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Imaging and genomic technologies have dramatically increased the amount of information generated and used to make clinical decisions for diseases like Alzheimer's. “There is an untapped opportunity to leverage existing data from longitudinal cohorts, from the postmortem human brain, and from clinical trials to help the field advance our shared goals more effectively than we otherwise could,” said BIO5 member Dr. Eric Reiman, Executive Director of the Banner Alzheimer’s Institute.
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BIO5's Dr. Mohammed Hassan, UA Assistant Professor of Physics and Optical Sciences, wants the UA to be the first place where humans take a photo of an electron in motion. Thanks to $1.75M in grants, Hassan says he will make that happen in the coming years.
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Using an affordable, portable device that attaches to a smartphone, BIO5 member Dr. Dongkyun “DK” Kang, Assistant Professor in the UA Department of Biomedical Engineering and the College of Optical Sciences, and his collaborators hope to save lives of those suffering from cervical cancer in rural Africa.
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The UA's Data Science Institute, known as Data7, a unit of the Office of Research, Discovery and Innovation, is focused on connecting researchers, fostering collaboration and promoting literacy across campus. UA-TRIPODS, an integrated research and educational institute funded by the National Science Foundation, shares these goals and also is focused on developing new algorithms and foundational approaches necessary for large-scale data-driven research.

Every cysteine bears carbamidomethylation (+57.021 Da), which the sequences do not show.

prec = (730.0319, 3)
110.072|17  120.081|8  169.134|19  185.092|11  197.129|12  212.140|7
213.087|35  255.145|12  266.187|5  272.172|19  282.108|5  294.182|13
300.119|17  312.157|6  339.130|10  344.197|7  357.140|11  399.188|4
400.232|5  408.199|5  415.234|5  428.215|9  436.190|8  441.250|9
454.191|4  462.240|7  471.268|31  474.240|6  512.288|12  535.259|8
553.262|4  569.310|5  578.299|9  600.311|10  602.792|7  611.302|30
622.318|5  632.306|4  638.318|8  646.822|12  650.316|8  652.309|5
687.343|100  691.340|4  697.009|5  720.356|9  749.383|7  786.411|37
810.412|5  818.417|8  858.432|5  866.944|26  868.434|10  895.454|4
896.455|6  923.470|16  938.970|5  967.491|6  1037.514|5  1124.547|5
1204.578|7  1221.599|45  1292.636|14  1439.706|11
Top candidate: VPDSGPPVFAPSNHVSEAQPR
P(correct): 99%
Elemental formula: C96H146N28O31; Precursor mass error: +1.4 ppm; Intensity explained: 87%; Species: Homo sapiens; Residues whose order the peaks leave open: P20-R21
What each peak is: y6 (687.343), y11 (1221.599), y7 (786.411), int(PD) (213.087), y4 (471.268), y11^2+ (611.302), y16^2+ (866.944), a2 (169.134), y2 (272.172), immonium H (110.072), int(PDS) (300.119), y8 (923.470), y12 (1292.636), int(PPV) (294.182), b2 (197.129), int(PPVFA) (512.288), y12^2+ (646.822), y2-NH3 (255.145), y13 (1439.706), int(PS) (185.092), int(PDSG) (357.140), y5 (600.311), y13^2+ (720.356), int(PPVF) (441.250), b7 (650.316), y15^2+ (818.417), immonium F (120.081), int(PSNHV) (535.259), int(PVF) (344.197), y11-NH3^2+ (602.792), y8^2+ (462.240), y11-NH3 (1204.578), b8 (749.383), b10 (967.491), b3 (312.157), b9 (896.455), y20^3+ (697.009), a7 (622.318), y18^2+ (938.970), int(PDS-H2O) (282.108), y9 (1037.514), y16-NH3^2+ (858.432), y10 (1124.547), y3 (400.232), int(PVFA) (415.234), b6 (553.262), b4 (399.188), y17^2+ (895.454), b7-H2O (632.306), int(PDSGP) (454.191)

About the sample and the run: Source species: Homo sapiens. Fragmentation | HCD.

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Dr. Ted Trouard, BIO5 member and UA Professor of Biomedical Engineering, is leading a project to find how MRI technology can collect data faster and get higher resolution images. He says the research can help doctors make better diagnoses, evaluate therapies, and investigate progressions of disease.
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For the first time, scientists have detected a DNA structure inside living human cells that looks more like a four-stranded knot than the elegant double helix we know from biology textbooks. Dr. Laurence Hurley, a BIO5 member and professor of medical chemistry at the UA who was not involved with the study, said the new paper is important for chemical biology and molecular therapeutics.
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People with the rare disease called primary progressive aphasia may recruit intact brain areas for help with language, according to a new UA-led study. Aneta Kielar, BIO5 member and UA assistant professor of speech, language and hearing sciences and of cognitive science, is first author on the study.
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UA ecologist and BIO5 member Dr. Tyson Swetnam led an interdisciplinary team of U.S. researchers to discover that mountain forests are better at storing carbon than forests found on flat land.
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UA bioengineers, led by BIO5's Dr. Marek Romanowski, have created a novel microscope that will play an important role in aiding neurosurgeons operating on blood vessels, tissues, and tumors in the brain. The "real-time" 3D imaging will elevate neurosurgical precision, providing image technology analogous to that of "Google maps".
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BIO5's Dr. Jennifer Barton was elected to serve a three-year term on the SPIE board of directors. SPIE, is an international society for optics and photonics technology.